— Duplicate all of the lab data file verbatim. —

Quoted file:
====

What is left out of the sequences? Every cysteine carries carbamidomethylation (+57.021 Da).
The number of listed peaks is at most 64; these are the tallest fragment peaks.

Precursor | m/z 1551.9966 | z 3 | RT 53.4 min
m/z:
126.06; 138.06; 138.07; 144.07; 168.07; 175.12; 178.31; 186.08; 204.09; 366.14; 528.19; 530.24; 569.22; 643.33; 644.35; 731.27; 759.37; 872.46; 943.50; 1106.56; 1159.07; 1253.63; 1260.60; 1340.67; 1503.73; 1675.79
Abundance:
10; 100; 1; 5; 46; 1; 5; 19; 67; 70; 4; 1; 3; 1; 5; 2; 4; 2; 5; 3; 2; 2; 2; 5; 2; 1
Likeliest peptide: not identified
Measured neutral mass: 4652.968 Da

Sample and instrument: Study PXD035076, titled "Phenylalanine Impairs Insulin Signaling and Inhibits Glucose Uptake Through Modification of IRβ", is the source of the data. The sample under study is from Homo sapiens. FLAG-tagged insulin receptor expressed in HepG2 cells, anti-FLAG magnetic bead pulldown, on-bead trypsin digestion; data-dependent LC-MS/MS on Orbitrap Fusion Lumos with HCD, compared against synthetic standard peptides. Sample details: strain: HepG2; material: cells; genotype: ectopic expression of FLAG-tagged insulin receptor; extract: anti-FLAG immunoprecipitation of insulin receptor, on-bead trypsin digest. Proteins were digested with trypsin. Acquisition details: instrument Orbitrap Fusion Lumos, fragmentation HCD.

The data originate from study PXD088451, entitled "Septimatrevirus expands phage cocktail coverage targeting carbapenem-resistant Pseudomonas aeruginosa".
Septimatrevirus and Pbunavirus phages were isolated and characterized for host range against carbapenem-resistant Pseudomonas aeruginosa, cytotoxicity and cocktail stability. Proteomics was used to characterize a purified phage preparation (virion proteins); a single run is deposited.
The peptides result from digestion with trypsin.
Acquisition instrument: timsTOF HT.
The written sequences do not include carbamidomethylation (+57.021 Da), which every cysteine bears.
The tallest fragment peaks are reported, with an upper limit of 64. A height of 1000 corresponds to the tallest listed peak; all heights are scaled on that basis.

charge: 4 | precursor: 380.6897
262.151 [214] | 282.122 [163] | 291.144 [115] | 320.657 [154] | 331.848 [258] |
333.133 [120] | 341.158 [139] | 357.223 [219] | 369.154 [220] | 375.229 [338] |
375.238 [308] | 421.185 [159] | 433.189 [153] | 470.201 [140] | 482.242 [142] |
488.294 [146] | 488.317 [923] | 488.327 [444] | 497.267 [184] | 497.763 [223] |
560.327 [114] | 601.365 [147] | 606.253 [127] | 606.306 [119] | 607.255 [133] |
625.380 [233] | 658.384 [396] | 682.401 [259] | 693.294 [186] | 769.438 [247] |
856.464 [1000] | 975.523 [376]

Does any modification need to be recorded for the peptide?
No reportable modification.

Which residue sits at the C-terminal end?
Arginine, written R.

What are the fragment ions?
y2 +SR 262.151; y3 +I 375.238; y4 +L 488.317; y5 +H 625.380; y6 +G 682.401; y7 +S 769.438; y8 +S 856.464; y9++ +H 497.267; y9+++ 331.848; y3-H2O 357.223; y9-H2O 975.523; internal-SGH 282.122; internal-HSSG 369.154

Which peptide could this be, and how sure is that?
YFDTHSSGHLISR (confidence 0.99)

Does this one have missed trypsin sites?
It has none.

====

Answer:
What is left out of the sequences? Every cysteine carries carbamidomethylation (+57.021 Da).
The number of listed peaks is at most 64; these are the tallest fragment peaks.

Precursor | m/z 1551.9966 | z 3 | RT 53.4 min
m/z:
126.06; 138.06; 138.07; 144.07; 168.07; 175.12; 178.31; 186.08; 204.09; 366.14; 528.19; 530.24; 569.22; 643.33; 644.35; 731.27; 759.37; 872.46; 943.50; 1106.56; 1159.07; 1253.63; 1260.60; 1340.67; 1503.73; 1675.79
Abundance:
10; 100; 1; 5; 46; 1; 5; 19; 67; 70; 4; 1; 3; 1; 5; 2; 4; 2; 5; 3; 2; 2; 2; 5; 2; 1
Likeliest peptide: not identified
Measured neutral mass: 4652.968 Da

Sample and instrument: Study PXD035076, titled "Phenylalanine Impairs Insulin Signaling and Inhibits Glucose Uptake Through Modification of IRβ", is the source of the data. The sample under study is from Homo sapiens. FLAG-tagged insulin receptor expressed in HepG2 cells, anti-FLAG magnetic bead pulldown, on-bead trypsin digestion; data-dependent LC-MS/MS on Orbitrap Fusion Lumos with HCD, compared against synthetic standard peptides. Sample details: strain: HepG2; material: cells; genotype: ectopic expression of FLAG-tagged insulin receptor; extract: anti-FLAG immunoprecipitation of insulin receptor, on-bead trypsin digest. Proteins were digested with trypsin. Acquisition details: instrument Orbitrap Fusion Lumos, fragmentation HCD.

The data originate from study PXD088451, entitled "Septimatrevirus expands phage cocktail coverage targeting carbapenem-resistant Pseudomonas aeruginosa".
Septimatrevirus and Pbunavirus phages were isolated and characterized for host range against carbapenem-resistant Pseudomonas aeruginosa, cytotoxicity and cocktail stability. Proteomics was used to characterize a purified phage preparation (virion proteins); a single run is deposited.
The peptides result from digestion with trypsin.
Acquisition instrument: timsTOF HT.
The written sequences do not include carbamidomethylation (+57.021 Da), which every cysteine bears.
The tallest fragment peaks are reported, with an upper limit of 64. A height of 1000 corresponds to the tallest listed peak; all heights are scaled on that basis.

charge: 4 | precursor: 380.6897
262.151 [214] | 282.122 [163] | 291.144 [115] | 320.657 [154] | 331.848 [258] |
333.133 [120] | 341.158 [139] | 357.223 [219] | 369.154 [220] | 375.229 [338] |
375.238 [308] | 421.185 [159] | 433.189 [153] | 470.201 [140] | 482.242 [142] |
488.294 [146] | 488.317 [923] | 488.327 [444] | 497.267 [184] | 497.763 [223] |
560.327 [114] | 601.365 [147] | 606.253 [127] | 606.306 [119] | 607.255 [133] |
625.380 [233] | 658.384 [396] | 682.401 [259] | 693.294 [186] | 769.438 [247] |
856.464 [1000] | 975.523 [376]

Does any modification need to be recorded for the peptide?
No reportable modification.

Which residue sits at the C-terminal end?
Arginine, written R.

What are the fragment ions?
y2 +SR 262.151; y3 +I 375.238; y4 +L 488.317; y5 +H 625.380; y6 +G 682.401; y7 +S 769.438; y8 +S 856.464; y9++ +H 497.267; y9+++ 331.848; y3-H2O 357.223; y9-H2O 975.523; internal-SGH 282.122; internal-HSSG 369.154

Which peptide could this be, and how sure is that?
YFDTHSSGHLISR (confidence 0.99)

Does this one have missed trypsin sites?
It has none.